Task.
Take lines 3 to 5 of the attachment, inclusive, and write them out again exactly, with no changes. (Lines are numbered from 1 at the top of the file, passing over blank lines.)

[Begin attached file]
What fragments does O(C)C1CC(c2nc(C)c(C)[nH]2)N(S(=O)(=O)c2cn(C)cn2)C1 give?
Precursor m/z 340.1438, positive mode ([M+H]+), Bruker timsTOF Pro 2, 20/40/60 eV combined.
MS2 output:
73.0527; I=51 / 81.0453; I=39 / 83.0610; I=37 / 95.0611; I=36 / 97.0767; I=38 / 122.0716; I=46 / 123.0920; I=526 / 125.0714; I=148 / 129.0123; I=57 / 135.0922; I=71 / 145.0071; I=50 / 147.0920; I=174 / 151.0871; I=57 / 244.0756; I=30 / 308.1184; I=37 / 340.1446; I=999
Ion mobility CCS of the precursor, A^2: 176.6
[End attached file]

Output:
MS2 output:
73.0527; I=51 / 81.0453; I=39 / 83.0610; I=37 / 95.0611; I=36 / 97.0767; I=38 / 122.0716; I=46 / 123.0920; I=526 / 125.0714; I=148 / 129.0123; I=57 / 135.0922; I=71 / 145.0071; I=50 / 147.0920; I=174 / 151.0871; I=57 / 244.0756; I=30 / 308.1184; I=37 / 340.1446; I=999
Ion mobility CCS of the precursor, A^2: 176.6